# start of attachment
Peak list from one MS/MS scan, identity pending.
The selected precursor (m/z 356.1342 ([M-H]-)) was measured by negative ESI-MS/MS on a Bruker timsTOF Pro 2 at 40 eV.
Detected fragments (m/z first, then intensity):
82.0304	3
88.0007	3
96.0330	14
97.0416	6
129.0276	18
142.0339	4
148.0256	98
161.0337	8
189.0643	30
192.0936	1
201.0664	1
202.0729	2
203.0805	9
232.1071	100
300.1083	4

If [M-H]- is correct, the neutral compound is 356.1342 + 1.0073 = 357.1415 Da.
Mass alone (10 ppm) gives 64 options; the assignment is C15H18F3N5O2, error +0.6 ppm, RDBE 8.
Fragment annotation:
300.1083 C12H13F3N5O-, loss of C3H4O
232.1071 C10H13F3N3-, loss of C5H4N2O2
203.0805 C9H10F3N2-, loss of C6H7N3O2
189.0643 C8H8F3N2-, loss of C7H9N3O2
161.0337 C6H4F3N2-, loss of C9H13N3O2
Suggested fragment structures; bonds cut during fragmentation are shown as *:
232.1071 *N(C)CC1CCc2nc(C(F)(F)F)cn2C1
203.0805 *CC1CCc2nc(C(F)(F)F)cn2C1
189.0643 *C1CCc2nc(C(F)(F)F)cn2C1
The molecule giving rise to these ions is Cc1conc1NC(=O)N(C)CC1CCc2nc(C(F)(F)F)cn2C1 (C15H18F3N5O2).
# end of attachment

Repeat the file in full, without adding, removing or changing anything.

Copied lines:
Peak list from one MS/MS scan, identity pending.
The selected precursor (m/z 356.1342 ([M-H]-)) was measured by negative ESI-MS/MS on a Bruker timsTOF Pro 2 at 40 eV.
Detected fragments (m/z first, then intensity):
82.0304	3
88.0007	3
96.0330	14
97.0416	6
129.0276	18
142.0339	4
148.0256	98
161.0337	8
189.0643	30
192.0936	1
201.0664	1
202.0729	2
203.0805	9
232.1071	100
300.1083	4

If [M-H]- is correct, the neutral compound is 356.1342 + 1.0073 = 357.1415 Da.
Mass alone (10 ppm) gives 64 options; the assignment is C15H18F3N5O2, error +0.6 ppm, RDBE 8.
Fragment annotation:
300.1083 C12H13F3N5O-, loss of C3H4O
232.1071 C10H13F3N3-, loss of C5H4N2O2
203.0805 C9H10F3N2-, loss of C6H7N3O2
189.0643 C8H8F3N2-, loss of C7H9N3O2
161.0337 C6H4F3N2-, loss of C9H13N3O2
Suggested fragment structures; bonds cut during fragmentation are shown as *:
232.1071 *N(C)CC1CCc2nc(C(F)(F)F)cn2C1
203.0805 *CC1CCc2nc(C(F)(F)F)cn2C1
189.0643 *C1CCc2nc(C(F)(F)F)cn2C1
The molecule giving rise to these ions is Cc1conc1NC(=O)N(C)CC1CCc2nc(C(F)(F)F)cn2C1 (C15H18F3N5O2).